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The Science of Tree Planting:
How Data Is Boosting Climate Resilience of Both Cities and Forests

Arbor Day Foundation’s Forest Priority Index and NatureQuant’s NatureScore tool identify where trees are needed most in both rural and urban areas — enabling better planning for addressing climate and human-health risks.

When talking to Arbor Day Foundation CEO Dan Lambe about the potential for using trees as a direct pathway to post-wildfire and climate resiliency, the conversation always leads back to one thing: Health.

“Forests help to pull carbon from the air, reduce negative impacts of our climate; and in turn, create healthier, more climate-resilient forests,” he told Sustainable Brands®.

Of course, you’d expect the leader of the preeminent tree-planting advocacy group in the US (maybe the world) to say that. Arbor Day Foundation is on a mission to plant 500 million trees by 2027, focusing on areas where greenery and nature are needed most: areas recovering from wildfire; and traditionally underrepresented urban neighborhoods with lower socioeconomic standings, which often suffer from inequitable access to nature. Trees play a crucial role in human health; and science is now confirming the notion that people who live in areas with more greenery are generally healthier.

Arbor Day Foundation is working to understand how it can effectively direct resources to those areas around the country identified as nature deficient. Its Forest Priority Index (FPI) — a complex data collection tool that uses climate, biodiversity and Indigenous/community land data to understand areas where trees are needed most — focuses on rural areas; while a separate tool, developed by Oregon-based tech firm NatureQuant, pinpoints need in urban areas. According to NatureQuant CEO and co-founder Jared Hanley, the NatureScore tool collects from more than 5,000 air-quality sensors across the country on an hourly basis, but that information is aggregated monthly for the most practical use.

The mechanics of the Index

Across the US, Arbor Day Foundation uses the FPI to understand at a deeper level where trees are — and aren’t — making an impact in traditional forest lands. This becomes especially important in wildfire-prone areas, as air quality is one measurement used to decide where tree need is greatest.

“While trees aren’t the only part of it, it’s a guide for us to focus where we can make the biggest impact,” Lambe adds. “It doesn’t mean we stop planting in tree-rich neighborhoods.”

In one example, in the aftermath of 2021’s Dixie Fire in northern California, a burn scar of more than 963,000 acres in Lassen National Forest required significant reforestation. The project was designated as a 7 (high priority) through the FPI. Lambe says Arbor Day’s project with planting partner Aloma Land & Forest LLC helped to plant more than 646,000 seedlings to help to reestablish native conifer forest cover, restore important wildlife habitat, and improve the water quality in nearby Lake Almanor.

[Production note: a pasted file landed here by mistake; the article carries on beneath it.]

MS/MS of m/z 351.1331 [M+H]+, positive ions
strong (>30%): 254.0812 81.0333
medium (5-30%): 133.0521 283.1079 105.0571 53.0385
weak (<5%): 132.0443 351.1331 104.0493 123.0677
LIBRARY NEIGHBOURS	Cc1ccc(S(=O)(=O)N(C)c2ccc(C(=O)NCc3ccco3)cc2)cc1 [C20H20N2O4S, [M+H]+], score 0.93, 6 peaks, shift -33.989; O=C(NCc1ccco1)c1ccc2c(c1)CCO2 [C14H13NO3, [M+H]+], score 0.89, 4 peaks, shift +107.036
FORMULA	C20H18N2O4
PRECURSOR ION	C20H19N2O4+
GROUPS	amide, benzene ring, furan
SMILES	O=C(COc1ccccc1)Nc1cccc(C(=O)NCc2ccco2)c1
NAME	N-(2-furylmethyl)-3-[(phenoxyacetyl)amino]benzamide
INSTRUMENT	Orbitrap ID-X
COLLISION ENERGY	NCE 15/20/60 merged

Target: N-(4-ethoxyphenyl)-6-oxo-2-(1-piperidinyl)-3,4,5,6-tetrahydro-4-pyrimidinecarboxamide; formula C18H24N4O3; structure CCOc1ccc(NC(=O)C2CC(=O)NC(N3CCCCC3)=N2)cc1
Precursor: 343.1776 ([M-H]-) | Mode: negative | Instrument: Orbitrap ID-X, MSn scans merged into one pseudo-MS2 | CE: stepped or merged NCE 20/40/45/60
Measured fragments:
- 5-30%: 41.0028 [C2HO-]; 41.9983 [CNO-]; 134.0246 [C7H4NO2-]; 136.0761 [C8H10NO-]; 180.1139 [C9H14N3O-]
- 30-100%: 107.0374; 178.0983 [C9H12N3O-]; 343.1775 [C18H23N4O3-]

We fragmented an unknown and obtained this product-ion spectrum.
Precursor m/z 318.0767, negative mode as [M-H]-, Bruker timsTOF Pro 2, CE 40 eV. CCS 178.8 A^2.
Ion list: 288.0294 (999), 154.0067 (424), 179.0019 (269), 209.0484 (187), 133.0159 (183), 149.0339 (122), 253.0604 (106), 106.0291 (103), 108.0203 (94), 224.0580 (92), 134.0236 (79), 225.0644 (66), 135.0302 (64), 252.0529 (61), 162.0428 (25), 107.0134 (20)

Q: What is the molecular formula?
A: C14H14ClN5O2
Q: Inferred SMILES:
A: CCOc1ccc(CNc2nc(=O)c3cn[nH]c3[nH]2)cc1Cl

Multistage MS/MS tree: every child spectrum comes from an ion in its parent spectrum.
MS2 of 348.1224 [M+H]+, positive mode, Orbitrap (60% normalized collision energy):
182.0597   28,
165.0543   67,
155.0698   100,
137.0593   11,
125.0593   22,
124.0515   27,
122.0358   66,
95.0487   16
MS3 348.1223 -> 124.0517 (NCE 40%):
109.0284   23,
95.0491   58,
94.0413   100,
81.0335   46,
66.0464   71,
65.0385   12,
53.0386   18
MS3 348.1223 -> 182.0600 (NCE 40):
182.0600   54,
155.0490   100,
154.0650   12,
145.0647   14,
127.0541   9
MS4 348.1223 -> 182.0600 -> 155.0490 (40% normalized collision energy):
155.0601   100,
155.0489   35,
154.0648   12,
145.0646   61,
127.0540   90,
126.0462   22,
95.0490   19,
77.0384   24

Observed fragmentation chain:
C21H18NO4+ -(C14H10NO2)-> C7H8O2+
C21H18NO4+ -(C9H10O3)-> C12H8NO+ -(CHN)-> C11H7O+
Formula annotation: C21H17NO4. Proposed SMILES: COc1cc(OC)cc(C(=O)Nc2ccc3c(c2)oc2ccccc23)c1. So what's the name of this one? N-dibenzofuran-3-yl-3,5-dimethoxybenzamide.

Image credit: NatureQuant

Meanwhile, NatureQuant’s NatureScore tool helps groups such as Arbor Day gather a high-level look at the level of nature within a given urban area (based on Census information) weighted against the potential health risks relative to that score. That overall score is one of several tools Arbor Day uses to help identify where trees need to be planted.

Responsible planting and wildfire management

Using data to inform effective tree planting could take on increased importance, as forest thinning gains steam across the US — the practice carries plenty of upsides; but trees also play a critical role in filtering the air from pollutants, including wildfire smoke.

“Trees aren’t a silver bullet; but they do help remove pollutants and advance climate resilience,” Lambe says.

“It’s not causal, but association is very strong,” Hanley adds. “The more nature in a given area, the better the air quality.”

Planting trees in the right areas after a wildfire gives forests a head start in regeneration by helping to protect animal diversity and revitalize damaged watersheds; replanting has also proven vital in areas stricken by hurricanes and tornadoes.

It all comes back to health

There’s a delicate balance to strike here: Obviously, it’s important to replant where trees have been decimated (either by nature or otherwise — as is the goal of a tool such as the FPI); but it’s also important to direct resources to nature-deprived urban areas, which is where NatureScore comes in.

Both Lambe and Hanley drive home the value of trees to human health. One of the most recent sources of evidence comes from a 2022 study, in which more than five million northern California Kaiser Permanente subscribers looked at their regular exposure to nature. Among other findings, it was clear that those living near the greenest spaces spent, on average, $374 less per person per year on healthcare-related expenses than those living in nature-deficient areas.

“This could save society trillions of dollars; but in America’s insurance system, it’s tough,” Hanley says.

Unsurprisingly, the greenest neighborhoods (and therefore, healthiest — in terms of air quality) also tend to be some of the wealthiest — adding yet another disadvantage for those living in lower socioeconomic areas — which is why we must invest to spread health-boosting tree wealth to the communities that need it most.